[dropcap]T[/dropcap]he earliest remains resembling those of human being have been found in East Africa on the shores of Lake Turkana in Northern Kenya – popularly referred to as the “Cradle of Mankind”. This discovery has almost confirmed that modern man’s existence can be traced back to 2.6 million years ago. It would also appear from John Milton’s book “Paradise Lost” that the towns of Mombasa and Malindi existed as early as 4000 B.C. when they were referred to as the “utmost ports” by the angel Michael in his revelation of the World to Adam. All this strenghtens the view that perhaps the region now known as East Africa was once a thriving civilization of mankind stretching beyond ancient history and that the Chinese, Phoenicians, Romans, Persians, Greeks and Arabs were following in the traditions of their forefathers who maintained trading links with the region. The first known guidebook to this region “the Periplus of the Erythrean Sea”, written by Diogenes, the Greek merchant who made exploration southwards from Egypt about A.D. 110, described places, rivers, islands and towns for sailors in the Indian Ocean waters recording the sailing time from one place to another. He also mentioned that he travelled inland as far as the vicinity of the great lakes and the snowy mountains from where the Nile River drew its sources. Those features were later included in the “World Map” drawn by Ptolemy about A.D. 150.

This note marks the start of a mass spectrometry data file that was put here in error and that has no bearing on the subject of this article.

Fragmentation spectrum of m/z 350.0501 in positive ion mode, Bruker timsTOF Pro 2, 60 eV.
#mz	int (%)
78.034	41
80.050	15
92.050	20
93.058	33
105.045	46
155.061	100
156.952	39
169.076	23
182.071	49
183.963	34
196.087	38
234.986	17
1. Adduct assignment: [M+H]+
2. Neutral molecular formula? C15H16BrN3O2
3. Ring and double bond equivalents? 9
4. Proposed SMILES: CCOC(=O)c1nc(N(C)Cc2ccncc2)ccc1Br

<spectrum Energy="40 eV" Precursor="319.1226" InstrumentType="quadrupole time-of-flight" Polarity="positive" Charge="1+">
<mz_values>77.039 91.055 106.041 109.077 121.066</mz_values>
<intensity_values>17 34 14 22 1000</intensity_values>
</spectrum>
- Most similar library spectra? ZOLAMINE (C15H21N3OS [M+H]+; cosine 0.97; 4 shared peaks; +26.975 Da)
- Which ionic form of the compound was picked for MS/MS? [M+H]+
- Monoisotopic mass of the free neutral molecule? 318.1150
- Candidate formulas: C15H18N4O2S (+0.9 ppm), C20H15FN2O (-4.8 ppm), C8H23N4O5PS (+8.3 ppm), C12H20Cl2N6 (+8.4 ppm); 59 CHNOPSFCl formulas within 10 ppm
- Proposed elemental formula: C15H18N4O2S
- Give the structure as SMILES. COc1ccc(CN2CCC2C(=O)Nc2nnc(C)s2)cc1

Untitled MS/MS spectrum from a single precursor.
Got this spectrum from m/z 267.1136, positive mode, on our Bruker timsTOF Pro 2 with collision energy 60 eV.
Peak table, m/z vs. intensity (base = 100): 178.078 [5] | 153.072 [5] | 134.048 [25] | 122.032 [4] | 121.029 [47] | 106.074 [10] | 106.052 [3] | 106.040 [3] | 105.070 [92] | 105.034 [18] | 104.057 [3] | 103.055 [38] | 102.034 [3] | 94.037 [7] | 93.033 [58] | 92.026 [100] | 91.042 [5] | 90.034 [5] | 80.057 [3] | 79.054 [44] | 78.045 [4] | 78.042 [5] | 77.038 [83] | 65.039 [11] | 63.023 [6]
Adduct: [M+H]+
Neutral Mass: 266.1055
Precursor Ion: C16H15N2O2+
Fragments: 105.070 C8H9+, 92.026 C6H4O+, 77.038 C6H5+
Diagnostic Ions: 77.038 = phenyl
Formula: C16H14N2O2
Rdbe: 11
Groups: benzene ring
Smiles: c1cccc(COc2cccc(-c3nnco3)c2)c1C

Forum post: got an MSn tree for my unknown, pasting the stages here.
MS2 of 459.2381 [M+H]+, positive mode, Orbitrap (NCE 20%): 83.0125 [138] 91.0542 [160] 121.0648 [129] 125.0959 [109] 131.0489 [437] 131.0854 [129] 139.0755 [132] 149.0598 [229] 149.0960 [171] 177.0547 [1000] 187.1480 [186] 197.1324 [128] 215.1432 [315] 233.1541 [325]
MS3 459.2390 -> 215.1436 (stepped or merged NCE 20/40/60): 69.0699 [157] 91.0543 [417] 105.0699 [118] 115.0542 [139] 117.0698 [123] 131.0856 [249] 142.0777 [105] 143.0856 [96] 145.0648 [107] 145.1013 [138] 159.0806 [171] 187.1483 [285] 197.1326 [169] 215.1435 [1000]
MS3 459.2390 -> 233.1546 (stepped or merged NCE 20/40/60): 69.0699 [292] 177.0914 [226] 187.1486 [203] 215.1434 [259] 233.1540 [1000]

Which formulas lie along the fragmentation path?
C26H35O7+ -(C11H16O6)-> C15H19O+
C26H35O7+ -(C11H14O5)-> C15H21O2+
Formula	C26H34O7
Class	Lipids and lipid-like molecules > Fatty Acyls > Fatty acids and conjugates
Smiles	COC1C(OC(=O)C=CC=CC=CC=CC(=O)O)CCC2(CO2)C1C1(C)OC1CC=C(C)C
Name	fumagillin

The early visitors to East Africa traded in grain, oil ghee, glass, beads, cloth, metal tools, cooper, tin and weapons which they exchanged for palm oil, rhinoceros horns, ivory, slaves, cinnamon, frankincense, gum arabic, tortoise shells and live animals from the East African natives. In 1415, the ruler of Malindi sent a giraffe to the Chinese emperor as a gift, accompanied by a caretaker to look after the animal. Two years later, the caretaker was escorted back home by a large fleet of ships and sailors as a sign of appreciation by the Emperor.

By fifteen century, Portuguese explorers like Bartholomew Diaz, (1486) and Vasco da Gama (1498) reached the Cape of Good Hope, Mombasa and Malindi. Their objectives were to spread the Gospel, gain Portuguese influence over the area and open up trade between the region and their country. The Portuguese Empire on the East African Coast began in 1502 when Vasco da Gama made a second voyage to the region though against the wishes of the Sultans who were bullied into accepting the Portuguese rule.

Except in Malindi where Vasco da Gama found a friendly Sultan, the arrival of the Portuguese on the East African Coast met a hostile reception from the Arabs who detested European interference with their position and influence in the area. Between 1500 and 1528, Mombasa was constantly attacked and finally subdued by the Portuguese who built Fort Jesus on the eastern shore of the island in 1539 as a stronghold and indication of their power in the region. They continued to rule the Coast against bitter opposition from the Arabs which culminated in the bombardment and siege of the Fort Jesus in 1696. The struggle continued for over twenty years. The Portuguese were finally driven out of Mombasa in 1720. Their departure left the Imam of Oman the sole ruler of the Coast until the arrival of the British and the Germans at the end of the 19th Century.

The arrival of the British and the Germans opened up trade between the East African Coast and the rest of the World, and began the process to abolish the dreadful slave trade.

Whatever their aims in coming to East Africa, those early western explorers, traders and missionaries opened a gate to one of the countries that was to become a shining star of modern tourism in Africa – Kenya.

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